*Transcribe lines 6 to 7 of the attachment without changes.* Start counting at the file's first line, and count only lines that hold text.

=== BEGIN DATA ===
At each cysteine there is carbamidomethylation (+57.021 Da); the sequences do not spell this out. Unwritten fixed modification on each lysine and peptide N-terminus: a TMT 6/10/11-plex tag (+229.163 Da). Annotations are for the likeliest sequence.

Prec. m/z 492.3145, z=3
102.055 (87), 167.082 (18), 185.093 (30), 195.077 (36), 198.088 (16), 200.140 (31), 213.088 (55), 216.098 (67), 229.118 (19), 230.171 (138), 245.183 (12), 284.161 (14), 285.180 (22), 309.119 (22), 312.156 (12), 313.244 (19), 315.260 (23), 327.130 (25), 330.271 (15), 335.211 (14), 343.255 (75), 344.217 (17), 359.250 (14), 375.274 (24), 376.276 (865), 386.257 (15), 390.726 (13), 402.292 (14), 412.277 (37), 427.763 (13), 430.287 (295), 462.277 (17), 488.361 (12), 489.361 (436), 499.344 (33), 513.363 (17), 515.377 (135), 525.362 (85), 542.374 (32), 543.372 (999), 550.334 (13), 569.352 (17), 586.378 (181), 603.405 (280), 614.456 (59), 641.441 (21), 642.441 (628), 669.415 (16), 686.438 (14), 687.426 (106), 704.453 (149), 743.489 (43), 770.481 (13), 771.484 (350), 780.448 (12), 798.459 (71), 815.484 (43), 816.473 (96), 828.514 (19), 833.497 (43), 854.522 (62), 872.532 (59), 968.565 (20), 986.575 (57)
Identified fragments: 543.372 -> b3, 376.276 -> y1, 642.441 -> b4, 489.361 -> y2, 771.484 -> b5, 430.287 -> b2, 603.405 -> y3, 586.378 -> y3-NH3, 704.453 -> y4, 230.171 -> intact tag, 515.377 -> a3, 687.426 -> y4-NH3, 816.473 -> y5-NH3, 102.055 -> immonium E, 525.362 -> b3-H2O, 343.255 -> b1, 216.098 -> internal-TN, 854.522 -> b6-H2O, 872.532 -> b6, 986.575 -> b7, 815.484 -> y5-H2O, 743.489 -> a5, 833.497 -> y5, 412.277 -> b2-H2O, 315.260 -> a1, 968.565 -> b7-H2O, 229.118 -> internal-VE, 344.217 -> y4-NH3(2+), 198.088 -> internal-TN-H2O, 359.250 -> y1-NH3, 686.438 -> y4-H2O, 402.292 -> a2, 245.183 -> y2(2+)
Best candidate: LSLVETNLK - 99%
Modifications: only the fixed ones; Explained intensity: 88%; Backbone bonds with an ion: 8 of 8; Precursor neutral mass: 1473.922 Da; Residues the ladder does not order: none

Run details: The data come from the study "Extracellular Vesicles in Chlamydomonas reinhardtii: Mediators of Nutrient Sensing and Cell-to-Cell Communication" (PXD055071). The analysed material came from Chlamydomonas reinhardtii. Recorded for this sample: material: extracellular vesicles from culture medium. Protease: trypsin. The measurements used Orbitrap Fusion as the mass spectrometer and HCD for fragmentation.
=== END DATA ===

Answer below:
Modifications: only the fixed ones; Explained intensity: 88%; Backbone bonds with an ion: 8 of 8; Precursor neutral mass: 1473.922 Da; Residues the ladder does not order: none

Run details: The data come from the study "Extracellular Vesicles in Chlamydomonas reinhardtii: Mediators of Nutrient Sensing and Cell-to-Cell Communication" (PXD055071). The analysed material came from Chlamydomonas reinhardtii. Recorded for this sample: material: extracellular vesicles from culture medium. Protease: trypsin. The measurements used Orbitrap Fusion as the mass spectrometer and HCD for fragmentation.